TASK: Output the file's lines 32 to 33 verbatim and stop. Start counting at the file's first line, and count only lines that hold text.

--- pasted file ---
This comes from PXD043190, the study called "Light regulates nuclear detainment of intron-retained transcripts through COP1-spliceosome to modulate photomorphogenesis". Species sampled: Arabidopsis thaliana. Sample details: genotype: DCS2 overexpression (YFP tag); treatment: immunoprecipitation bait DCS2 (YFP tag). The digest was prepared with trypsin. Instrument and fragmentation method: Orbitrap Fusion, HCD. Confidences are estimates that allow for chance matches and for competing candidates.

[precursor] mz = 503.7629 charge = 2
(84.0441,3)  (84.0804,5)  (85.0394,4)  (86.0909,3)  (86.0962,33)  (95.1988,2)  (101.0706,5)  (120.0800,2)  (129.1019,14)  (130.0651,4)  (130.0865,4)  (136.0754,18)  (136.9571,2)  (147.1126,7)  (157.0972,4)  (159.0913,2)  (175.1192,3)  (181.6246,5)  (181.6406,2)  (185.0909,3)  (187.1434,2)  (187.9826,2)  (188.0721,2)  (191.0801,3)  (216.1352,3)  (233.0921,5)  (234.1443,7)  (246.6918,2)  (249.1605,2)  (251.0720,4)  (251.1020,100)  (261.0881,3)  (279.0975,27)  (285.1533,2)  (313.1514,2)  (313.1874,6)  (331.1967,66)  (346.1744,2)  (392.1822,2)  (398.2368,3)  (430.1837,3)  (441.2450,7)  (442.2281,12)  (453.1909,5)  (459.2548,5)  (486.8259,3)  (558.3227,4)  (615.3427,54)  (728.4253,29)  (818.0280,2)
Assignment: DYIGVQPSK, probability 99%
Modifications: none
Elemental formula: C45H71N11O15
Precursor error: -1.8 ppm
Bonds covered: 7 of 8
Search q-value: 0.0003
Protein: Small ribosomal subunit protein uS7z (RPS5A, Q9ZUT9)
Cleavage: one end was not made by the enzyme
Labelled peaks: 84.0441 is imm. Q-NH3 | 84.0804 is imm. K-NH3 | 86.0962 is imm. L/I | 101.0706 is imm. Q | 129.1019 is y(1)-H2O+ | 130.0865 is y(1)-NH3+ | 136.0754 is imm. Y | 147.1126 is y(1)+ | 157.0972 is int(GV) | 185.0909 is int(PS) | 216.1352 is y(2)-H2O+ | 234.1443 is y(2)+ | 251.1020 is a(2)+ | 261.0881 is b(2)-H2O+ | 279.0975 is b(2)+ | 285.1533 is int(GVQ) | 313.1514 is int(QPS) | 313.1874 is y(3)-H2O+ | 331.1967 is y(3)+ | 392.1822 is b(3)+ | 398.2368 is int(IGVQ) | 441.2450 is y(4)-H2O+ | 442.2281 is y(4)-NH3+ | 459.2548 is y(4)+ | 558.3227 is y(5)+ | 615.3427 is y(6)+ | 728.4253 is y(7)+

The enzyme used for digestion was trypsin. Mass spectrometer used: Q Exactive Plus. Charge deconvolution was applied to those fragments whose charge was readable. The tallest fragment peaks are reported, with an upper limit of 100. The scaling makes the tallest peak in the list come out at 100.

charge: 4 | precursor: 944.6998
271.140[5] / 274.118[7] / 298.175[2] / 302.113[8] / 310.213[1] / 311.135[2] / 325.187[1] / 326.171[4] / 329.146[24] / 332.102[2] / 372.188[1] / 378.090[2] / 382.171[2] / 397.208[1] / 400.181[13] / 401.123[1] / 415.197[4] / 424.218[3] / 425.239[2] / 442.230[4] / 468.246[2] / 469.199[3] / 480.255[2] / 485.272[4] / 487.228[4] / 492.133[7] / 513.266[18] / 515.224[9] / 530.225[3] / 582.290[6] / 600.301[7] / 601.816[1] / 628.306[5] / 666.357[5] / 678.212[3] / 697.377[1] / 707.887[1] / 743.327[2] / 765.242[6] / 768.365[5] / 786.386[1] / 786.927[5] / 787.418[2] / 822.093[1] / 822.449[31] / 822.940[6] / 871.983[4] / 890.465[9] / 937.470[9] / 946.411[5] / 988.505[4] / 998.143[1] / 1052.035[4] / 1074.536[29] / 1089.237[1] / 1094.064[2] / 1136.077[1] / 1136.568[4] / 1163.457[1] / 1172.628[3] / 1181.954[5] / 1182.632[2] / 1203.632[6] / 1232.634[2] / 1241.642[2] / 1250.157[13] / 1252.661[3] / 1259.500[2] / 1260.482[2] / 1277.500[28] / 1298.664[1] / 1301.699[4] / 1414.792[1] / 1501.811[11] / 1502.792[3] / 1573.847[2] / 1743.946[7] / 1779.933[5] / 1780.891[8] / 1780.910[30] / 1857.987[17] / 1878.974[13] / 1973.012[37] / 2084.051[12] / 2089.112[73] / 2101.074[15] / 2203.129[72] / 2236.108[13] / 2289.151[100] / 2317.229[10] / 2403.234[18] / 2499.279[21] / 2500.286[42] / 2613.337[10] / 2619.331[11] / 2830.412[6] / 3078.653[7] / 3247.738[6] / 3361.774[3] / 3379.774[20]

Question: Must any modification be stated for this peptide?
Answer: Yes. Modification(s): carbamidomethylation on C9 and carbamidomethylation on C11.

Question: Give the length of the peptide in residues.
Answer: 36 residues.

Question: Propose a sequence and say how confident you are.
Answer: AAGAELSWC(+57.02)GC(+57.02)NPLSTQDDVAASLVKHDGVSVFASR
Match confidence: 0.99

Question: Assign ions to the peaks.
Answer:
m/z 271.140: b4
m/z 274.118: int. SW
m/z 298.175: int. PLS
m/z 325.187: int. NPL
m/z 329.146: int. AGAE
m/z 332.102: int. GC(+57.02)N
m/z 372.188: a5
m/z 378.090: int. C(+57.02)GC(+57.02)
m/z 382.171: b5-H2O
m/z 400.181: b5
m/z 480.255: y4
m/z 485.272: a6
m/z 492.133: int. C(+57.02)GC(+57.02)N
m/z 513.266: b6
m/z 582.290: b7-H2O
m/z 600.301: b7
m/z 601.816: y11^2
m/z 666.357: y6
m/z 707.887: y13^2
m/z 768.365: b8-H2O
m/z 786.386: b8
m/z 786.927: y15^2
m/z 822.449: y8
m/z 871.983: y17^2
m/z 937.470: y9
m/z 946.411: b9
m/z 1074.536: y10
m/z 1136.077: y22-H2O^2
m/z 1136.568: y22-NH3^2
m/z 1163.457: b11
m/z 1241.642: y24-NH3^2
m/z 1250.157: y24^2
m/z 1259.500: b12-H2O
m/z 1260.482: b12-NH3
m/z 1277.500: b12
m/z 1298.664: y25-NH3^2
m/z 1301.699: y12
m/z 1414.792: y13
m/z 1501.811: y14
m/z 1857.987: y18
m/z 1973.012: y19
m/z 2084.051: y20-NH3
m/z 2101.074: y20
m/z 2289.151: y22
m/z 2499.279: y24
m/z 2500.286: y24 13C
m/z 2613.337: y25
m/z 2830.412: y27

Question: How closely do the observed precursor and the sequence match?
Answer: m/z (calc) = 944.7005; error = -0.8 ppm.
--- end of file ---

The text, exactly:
m/z 378.090: int. C(+57.02)GC(+57.02)
m/z 382.171: b5-H2O